Tuesday, April 04, 2006
St. Isidore of Seville: Patron Saint of the Internet  

Today is the optional memorial of St. Isidore of Seville, Spain. He is a doctor of the Church, and, if not officially, at least somewhat officially, he has been made the patron saint of the Internet. He is also the patron of computer technicians, computer users, computers, schoolchildren and students.
Son of Severianus and Theodora, people known for their piety. Brother of Saint Fulgentius, Saint Florentina, and Saint Leander of Seville, who raised him after their father's death. Initially a poor student, he gave the problem over to God and became one of the most learned men of his time. Priest. Helped his brother Leander, archbishop of Seville, in the conversion the Visigoth Arians. Hermit.

Archbishop of Seville c.601, succeeding his brother to the position. Teacher, founder, reformer. Required seminaries in every diocese, wrote a rule for religious orders. Prolific writer including a dictionary, an encyclopedia, a history of Goths, and a history of the world beginning with creation. Completed the Mozarabic liturgy which is still in use in Toledo, Spain. Presided at the Second Council of Seville, and the Fourth Council of Toledo. Introduced the works of Aristotle to Spain. Source
He is the patron of the Internet because much of his own writing consisted in gathering together the wisdom of previous generations in order to make available for his contemporaries.
As a writer, Isidore was prolific and versatile to an extraordinary degree. His voluminous writings may be truly said to constitute the first chapter of Spanish literature. It is not, however, in the capacity of an original and independent writer, but as an indefatigable compiler of all existing knowledge, that literature is most deeply indebted to him. The most important and by far the best-known of all his writings is the "Etymologiae", or "Origines", as it is sometimes called. This work takes its name from the subject-matter of one of its constituent books. It was written shortly before his death, in the full maturity of his wonderful scholarship, at the request of his friend Braulio, Bishop of Saragossa. It is a vast storehouse in which is gathered, systematized, and condensed, all the learning possessed by his time. Throughout the greater part of the Middle Ages it was the textbook most in use in educational institutions. So highly was it regarded as a depository of classical learning that in a great measure, it superseded the use of the individual works of the classics themselves. Not even the Renaissance seemed to diminish the high esteem in which it was held, and according to Arevalo, it was printed ten times between 1470 and 1529. Source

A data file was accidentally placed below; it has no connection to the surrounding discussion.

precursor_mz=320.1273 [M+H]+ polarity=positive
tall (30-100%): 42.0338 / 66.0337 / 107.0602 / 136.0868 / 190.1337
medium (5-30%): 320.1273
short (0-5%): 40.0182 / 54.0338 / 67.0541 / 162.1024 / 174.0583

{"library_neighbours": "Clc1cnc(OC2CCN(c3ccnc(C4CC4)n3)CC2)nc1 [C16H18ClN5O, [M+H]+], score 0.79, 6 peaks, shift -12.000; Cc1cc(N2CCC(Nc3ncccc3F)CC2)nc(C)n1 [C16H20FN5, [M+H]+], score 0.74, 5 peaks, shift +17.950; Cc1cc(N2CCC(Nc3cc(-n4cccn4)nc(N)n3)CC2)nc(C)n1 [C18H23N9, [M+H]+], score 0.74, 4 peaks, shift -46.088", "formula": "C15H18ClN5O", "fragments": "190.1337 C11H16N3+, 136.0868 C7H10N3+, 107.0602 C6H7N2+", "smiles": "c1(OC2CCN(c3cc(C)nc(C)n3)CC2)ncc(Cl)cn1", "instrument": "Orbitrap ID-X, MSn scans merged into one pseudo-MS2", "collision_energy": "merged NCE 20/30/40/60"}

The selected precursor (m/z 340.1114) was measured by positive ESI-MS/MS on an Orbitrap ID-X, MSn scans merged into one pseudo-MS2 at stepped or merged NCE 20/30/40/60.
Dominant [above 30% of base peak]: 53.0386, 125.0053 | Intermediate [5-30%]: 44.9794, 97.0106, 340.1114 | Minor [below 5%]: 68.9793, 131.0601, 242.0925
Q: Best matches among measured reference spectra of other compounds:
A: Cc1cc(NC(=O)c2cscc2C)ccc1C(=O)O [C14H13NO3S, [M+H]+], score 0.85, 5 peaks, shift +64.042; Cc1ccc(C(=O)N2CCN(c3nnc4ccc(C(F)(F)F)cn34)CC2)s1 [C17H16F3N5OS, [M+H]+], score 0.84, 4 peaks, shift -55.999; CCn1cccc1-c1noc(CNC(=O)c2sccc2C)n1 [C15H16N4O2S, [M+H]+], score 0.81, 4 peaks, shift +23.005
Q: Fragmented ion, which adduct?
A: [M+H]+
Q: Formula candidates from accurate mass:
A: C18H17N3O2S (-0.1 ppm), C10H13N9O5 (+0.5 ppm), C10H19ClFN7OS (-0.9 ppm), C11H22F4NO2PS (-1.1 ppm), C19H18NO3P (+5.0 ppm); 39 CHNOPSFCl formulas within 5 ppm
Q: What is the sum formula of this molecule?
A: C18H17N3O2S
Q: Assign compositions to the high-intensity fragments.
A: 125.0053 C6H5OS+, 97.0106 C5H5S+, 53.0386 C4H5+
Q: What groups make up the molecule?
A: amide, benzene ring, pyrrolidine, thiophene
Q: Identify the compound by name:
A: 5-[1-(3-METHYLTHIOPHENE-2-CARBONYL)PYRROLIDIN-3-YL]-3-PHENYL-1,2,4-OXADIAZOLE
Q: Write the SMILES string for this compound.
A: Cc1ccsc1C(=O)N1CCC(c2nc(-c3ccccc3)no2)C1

I appreciate the fact that St. Isidore was so learned and eventually declared a doctor of the Church despite the fact that in the beginning, his school career gave no indication that he would achieve success in the field of academics. It is interesting to note that it seems that God is not as concerned with our beginnings as much as He is concerned about our endings.

St. Isidore humbly gave over his poor academic abilities to God, and like the fishes and loaves, God multiplied the poor gift into a bountiful feast of knowledge which was shared with many. This is a powerful lesson for me that God wants me to give Him everything, but I should be especially eager to give him my weaknesses. Who knows? He may make the weakness into a gift for others. Even if He does not, I will know that I have placed it in His hands to dispose of as He sees fit.

Thanks to Laura Gibbs of the Bestiaria Latina Blog, I can point to a post which has a number of links to St. Isidore's texts which are available online. Click here for more information on St. Isidore and his writings. Also, check out her site for resources for brushing up on your Latin, or in my case, picking it up for the first time.

Posted by David at 7:38 AM  |  Comments (1)  | 


We are very lucky that many of Isidore's texts are available on the Internet now. as my memorial to Isidore today, I included a list here:

Isidore of Seville: Texts Online

best wishes,

Laura Gibbs

By Anonymous Anonymous, at April 04, 2006 11:29 AM  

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